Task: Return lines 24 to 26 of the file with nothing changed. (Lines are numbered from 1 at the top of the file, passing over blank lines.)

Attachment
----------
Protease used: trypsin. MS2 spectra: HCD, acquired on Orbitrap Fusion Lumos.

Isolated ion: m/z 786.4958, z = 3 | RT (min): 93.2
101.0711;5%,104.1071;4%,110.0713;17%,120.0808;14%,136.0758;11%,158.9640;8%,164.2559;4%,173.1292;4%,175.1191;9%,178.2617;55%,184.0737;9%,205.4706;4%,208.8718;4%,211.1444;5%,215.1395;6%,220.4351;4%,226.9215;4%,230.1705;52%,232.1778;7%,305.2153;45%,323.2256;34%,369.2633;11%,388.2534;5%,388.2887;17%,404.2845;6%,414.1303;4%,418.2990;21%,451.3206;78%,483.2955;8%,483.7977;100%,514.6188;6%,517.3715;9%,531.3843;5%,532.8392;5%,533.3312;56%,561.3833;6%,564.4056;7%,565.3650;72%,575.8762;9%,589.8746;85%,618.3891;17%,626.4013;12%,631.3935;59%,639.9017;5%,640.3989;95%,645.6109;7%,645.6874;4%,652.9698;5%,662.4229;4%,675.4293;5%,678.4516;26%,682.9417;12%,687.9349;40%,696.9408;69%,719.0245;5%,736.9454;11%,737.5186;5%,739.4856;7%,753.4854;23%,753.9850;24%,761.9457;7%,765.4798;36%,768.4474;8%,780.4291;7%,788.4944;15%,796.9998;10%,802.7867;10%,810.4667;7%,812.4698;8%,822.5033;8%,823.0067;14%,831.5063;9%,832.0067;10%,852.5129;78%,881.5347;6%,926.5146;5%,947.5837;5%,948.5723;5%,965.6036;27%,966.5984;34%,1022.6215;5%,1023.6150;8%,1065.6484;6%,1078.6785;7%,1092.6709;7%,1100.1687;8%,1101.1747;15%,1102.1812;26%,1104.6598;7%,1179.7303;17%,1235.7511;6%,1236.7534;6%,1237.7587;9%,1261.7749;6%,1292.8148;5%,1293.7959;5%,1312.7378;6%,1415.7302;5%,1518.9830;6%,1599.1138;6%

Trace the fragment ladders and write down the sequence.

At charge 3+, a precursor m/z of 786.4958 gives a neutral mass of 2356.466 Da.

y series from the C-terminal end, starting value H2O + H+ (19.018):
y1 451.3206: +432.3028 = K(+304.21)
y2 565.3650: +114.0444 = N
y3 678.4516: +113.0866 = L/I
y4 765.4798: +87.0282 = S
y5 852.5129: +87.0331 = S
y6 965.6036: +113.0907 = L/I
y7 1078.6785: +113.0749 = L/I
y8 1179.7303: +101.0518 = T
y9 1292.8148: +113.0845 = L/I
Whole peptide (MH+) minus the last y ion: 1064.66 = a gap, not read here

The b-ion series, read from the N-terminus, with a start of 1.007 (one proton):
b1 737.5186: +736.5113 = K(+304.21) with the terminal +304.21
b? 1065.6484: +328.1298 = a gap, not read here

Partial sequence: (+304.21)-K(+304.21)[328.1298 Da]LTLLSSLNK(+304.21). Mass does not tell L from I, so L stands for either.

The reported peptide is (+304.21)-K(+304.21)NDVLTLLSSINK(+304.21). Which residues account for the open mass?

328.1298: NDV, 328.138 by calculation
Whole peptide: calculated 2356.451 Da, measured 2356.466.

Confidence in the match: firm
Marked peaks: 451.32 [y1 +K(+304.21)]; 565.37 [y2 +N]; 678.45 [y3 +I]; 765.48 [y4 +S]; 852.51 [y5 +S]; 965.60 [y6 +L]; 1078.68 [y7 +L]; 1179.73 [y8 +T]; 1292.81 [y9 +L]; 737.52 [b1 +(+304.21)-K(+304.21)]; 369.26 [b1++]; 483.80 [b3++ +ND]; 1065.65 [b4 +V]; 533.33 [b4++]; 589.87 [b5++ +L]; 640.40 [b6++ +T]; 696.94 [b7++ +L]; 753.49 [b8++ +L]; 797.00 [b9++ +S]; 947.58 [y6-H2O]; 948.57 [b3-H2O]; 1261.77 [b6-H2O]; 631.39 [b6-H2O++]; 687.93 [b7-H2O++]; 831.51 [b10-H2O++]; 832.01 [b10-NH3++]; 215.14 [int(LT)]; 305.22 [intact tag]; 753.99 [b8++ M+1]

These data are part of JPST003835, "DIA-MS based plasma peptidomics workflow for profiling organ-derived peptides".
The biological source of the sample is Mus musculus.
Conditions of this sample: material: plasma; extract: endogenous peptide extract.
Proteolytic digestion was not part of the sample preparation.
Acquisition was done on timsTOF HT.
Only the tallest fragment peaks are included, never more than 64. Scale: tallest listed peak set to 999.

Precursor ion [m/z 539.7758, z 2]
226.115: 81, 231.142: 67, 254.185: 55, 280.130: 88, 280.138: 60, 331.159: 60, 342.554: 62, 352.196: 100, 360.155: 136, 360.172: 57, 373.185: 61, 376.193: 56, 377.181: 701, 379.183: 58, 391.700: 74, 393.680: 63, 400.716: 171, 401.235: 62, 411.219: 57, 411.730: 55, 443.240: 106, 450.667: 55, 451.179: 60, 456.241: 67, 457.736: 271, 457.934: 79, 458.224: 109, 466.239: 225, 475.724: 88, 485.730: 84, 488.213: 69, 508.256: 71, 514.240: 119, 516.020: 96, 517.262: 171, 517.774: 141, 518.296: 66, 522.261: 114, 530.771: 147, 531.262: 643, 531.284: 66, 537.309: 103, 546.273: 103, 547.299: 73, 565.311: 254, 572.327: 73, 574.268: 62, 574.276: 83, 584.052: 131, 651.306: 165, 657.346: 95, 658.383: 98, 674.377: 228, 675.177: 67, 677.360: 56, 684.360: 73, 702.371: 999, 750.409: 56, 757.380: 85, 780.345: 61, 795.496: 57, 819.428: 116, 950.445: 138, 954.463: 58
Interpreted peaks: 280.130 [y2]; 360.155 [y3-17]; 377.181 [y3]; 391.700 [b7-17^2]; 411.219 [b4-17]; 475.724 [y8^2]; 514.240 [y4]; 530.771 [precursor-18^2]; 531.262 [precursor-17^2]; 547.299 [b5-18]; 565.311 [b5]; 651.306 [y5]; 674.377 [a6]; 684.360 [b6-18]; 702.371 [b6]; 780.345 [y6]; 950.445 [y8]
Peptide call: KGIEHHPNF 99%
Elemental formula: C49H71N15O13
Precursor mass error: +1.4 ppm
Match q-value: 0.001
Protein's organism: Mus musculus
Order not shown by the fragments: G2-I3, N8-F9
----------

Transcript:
Confidence in the match: firm
Marked peaks: 451.32 [y1 +K(+304.21)]; 565.37 [y2 +N]; 678.45 [y3 +I]; 765.48 [y4 +S]; 852.51 [y5 +S]; 965.60 [y6 +L]; 1078.68 [y7 +L]; 1179.73 [y8 +T]; 1292.81 [y9 +L]; 737.52 [b1 +(+304.21)-K(+304.21)]; 369.26 [b1++]; 483.80 [b3++ +ND]; 1065.65 [b4 +V]; 533.33 [b4++]; 589.87 [b5++ +L]; 640.40 [b6++ +T]; 696.94 [b7++ +L]; 753.49 [b8++ +L]; 797.00 [b9++ +S]; 947.58 [y6-H2O]; 948.57 [b3-H2O]; 1261.77 [b6-H2O]; 631.39 [b6-H2O++]; 687.93 [b7-H2O++]; 831.51 [b10-H2O++]; 832.01 [b10-NH3++]; 215.14 [int(LT)]; 305.22 [intact tag]; 753.99 [b8++ M+1]

These data are part of JPST003835, "DIA-MS based plasma peptidomics workflow for profiling organ-derived peptides".